It's a Rye Dog's World: Of seaweed, rocks and bear

Swimming in ocean and river is cool--but not so in the pool

Hank McFarland

Hank says that summer is here and that's fine with me. I have already grown a lot and learned a lot, and summer seems a wonderful time for dogs on the New Hampshire coast.

One thing that I learned as a puppy and have not forgotten is that Nancy does not care for dogs that lift their leg on her plants. Summer is a critical time to remember her warning as the plants are looking beautiful, and Nancy has great pride in them. I think any dog that tried such a thing would get a one-way ticket out of here, and that includes me. Hank is very surprised that I have not lifted my leg. He says it is "instinctive" with male dogs. There's that long word again. Well, I have a brain, and my brain is going to override that instinct, because I have no intention of moving.

Nancy and Hank have two children. One, named Sue, is grown up and living in her own home. She comes to visit often, and I really like her.

The other is Jay, and he has been away at college. Now he has returned home for the summer. I love that, because he is a good sport and likes to go swimming off the rocks in front of our home.

When we go swimming Jay and Hank put on special swimming clothes, and we make our way over the seawall and across the rocky shoreline. As we progress towards the water, the rocks become covered with seaweed and get very slippery. As you get ever closer to the water the rocks develop barnacles with snails living on them. Stepping on them is very uncomfortable, particularly for humans as they have more weight and fewer tender, fleshy feet to carry those pounds. Every so often Jay or Hank will let out a howl, and I know that they have made a misstep.

Our destination is called Cunner Rock, or sometimes Third Rock. Since the rock is located on the open ocean, there are usually good size waves rolling in towards the shore.

After swimming to low areas full of sea water we scramble up onto Cunner Rock. After we cross to the most seaward part of the rock, Jay and Hank leap off into the churning water. They disappear under the sea surface, then pop up and yell for me to join them. I can tell from the sound of their voices that they are freezing from the cold. It is scary! Waves are rolling in and breaking into foam on the rocks. Who knows what is swimming beneath the surface of the water? Maybe lobsters are waiting to grab hold of my tail; maybe other creatures of the sea would like to dine on golden retriever.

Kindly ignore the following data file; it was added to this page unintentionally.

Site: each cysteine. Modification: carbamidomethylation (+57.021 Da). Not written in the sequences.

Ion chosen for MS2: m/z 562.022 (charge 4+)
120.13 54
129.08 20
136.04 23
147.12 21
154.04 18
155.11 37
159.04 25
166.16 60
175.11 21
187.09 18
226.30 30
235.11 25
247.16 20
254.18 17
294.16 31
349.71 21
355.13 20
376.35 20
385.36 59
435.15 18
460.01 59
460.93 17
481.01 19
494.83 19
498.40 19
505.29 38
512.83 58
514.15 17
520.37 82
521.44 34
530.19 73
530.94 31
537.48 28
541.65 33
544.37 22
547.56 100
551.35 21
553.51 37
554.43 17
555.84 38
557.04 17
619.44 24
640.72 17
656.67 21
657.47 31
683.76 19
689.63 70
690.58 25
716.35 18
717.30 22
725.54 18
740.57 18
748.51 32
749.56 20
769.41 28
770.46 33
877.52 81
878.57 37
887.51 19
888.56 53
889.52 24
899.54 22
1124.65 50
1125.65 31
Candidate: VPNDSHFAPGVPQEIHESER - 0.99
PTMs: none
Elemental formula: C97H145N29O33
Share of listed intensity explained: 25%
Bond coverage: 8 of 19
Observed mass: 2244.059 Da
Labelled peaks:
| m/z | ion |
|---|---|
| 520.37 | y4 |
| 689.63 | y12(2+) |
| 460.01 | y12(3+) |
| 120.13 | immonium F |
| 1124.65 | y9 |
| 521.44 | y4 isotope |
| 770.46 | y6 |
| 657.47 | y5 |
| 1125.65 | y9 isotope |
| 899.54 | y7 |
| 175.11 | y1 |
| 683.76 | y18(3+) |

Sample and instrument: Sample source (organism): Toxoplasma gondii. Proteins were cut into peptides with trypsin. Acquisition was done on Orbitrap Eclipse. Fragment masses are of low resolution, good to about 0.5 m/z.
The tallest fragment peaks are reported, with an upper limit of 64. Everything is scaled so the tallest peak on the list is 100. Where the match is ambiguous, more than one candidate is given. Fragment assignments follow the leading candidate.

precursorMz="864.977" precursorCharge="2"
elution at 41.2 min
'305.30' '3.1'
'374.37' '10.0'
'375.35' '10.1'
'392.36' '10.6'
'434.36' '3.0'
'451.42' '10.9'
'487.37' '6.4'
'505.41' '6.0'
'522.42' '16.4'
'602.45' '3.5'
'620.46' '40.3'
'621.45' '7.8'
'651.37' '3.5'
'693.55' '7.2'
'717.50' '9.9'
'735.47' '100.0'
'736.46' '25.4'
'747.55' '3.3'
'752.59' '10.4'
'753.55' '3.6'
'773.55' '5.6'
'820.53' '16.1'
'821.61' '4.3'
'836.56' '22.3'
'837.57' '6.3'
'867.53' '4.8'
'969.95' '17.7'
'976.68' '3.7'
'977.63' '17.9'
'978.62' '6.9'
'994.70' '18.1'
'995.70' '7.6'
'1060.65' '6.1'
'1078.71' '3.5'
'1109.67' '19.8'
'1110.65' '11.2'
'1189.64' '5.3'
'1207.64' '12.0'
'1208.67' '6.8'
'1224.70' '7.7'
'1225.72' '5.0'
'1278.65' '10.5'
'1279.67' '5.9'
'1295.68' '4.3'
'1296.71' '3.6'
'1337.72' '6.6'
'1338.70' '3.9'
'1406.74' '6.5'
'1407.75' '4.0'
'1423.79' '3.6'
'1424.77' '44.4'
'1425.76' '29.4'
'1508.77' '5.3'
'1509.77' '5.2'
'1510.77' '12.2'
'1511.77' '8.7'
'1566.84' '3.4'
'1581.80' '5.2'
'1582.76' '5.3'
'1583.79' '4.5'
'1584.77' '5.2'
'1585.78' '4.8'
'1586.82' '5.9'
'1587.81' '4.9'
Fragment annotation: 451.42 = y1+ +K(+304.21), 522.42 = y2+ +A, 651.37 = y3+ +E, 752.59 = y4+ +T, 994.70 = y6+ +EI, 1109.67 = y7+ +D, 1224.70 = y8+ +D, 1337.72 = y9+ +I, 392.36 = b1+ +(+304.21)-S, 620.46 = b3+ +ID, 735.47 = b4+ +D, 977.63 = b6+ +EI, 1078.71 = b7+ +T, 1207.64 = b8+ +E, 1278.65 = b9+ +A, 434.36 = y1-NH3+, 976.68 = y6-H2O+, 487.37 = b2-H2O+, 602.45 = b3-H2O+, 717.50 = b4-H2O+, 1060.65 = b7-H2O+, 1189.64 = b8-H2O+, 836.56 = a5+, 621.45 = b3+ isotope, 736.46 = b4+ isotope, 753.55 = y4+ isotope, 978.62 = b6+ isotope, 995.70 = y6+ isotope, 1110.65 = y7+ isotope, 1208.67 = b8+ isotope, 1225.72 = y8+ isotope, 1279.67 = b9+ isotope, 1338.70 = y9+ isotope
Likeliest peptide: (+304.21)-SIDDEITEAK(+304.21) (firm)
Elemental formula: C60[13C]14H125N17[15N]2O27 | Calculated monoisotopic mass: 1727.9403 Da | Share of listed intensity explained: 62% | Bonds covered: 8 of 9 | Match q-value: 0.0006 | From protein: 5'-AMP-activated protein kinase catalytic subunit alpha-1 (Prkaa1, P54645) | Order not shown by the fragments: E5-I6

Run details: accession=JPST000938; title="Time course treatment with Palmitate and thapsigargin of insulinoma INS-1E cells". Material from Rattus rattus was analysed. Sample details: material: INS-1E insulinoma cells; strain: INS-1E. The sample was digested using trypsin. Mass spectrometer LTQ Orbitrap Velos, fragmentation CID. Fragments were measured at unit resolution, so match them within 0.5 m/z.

After hesitating for only a moment I take a huge leap of faith off Cunner Rock and land in the ocean near them. I go under briefly but pop right back up, snorting and wheezing. The water is cold even for a dog covered with fur, so I wonder how Jay and Hank can stand it. I paddle towards them. "Ouch!" yells Hank. I have paddled so close that my toenails have raked his stomach.

We head towards shore. I can hear huge waves coming up behind me. Whoosh! They break over our heads and cover us all in salty foam and green seawater but we paddle on. The current wants to pull us apart but we swim with passion and keep together.

I have a big advantage when we finally reach the seaweed-covered rocks on the shore, because I have four feet to help me keep my balance. Jay and Hank adopt my way of walking and crawl forward on their hands and knees until they reach dry land and can walk without slipping. When they stand, I can see blood coming from small cuts on each of them which must have resulted from brushing against the barnacle-covered rocks.

Fortunately my thick fur protects me from things like that. Nevertheless I am shaking with excitement. This has been one of the great adventures of my young life.


One day in the middle of the summer we all jump into the car and head north to the mountains. It has been really warm this summer, and I doubt that we can still go skiing, but Hank and Nancy must have something in mind.

We arrive late in the afternoon, and it is hot. All the snow has melted away including the special snow that is made by machines just for skiing.

After an uneventful evening Jay gets up in the morning and says that today we're going swimming in the river.

The river in question is a broad mountain stream that flows over the rocky valley floor between mountain ranges. It is called the Pemigewasset, and sometimes Hank calls it the "Pemi." The river drops quickly as it descends, and the water rushes over rocks and forms into swirling mountain pools. Even though the air temperature is hot, the water is clear and cold.

Hank and Jay find a sunny spot on the river where the water sweeps around and forms into a pool, then overflows the far side of the pool and continues its way down the valley. "Let's build a dam." Jay says, and Jay and Hank busy themselves removing large boulders from the pool and placing them where the water runs out. Soon the water level in the pool is getting deeper as the dam begins its work.

It doesn't take me long to get into the fun. I am able to pick up a lot of good size rocks and help in the project. Would you like to know how to do it?

First you find a spot where the water isn't too swift and roiled up so you can see down into it. When you have a good view of the bottom, look for a big rock, but not so big that you can't get your teeth around it. Next, hold your breath and stick your entire head under the water. Feel around the bottom with your lips, and, when you find the proper rock, pick it up in your teeth. Then, walk over to the dam and drop it. It's easy. The dam will grow quickly if you keep at it. With Jay and Hank helping it goes even faster.

Sometimes if you look closely you can see fish swimming around in the deeper parts of the pool. Hank calls them "brook trout" and says they are good eating. I'll never know if he's right about that, because try as I might I can't catch up to their darting movements under water.

When the dam is finished we are all pretty tired. Thank goodness Jay packed a lunch. We sit in the sun, listening to the river gurgling over the rocks, and eat sandwiches. Once again the technique that I learned at work pays off well. Staring at the person who is eating until guilt overtakes them results in plenty of tidbits.

Now, if we can find a flat enough rock it's a good time for a nap. It's good to see humans stretched out sleeping on granite boulders. Now they have a taste of what it's like to sleep on a hard floor.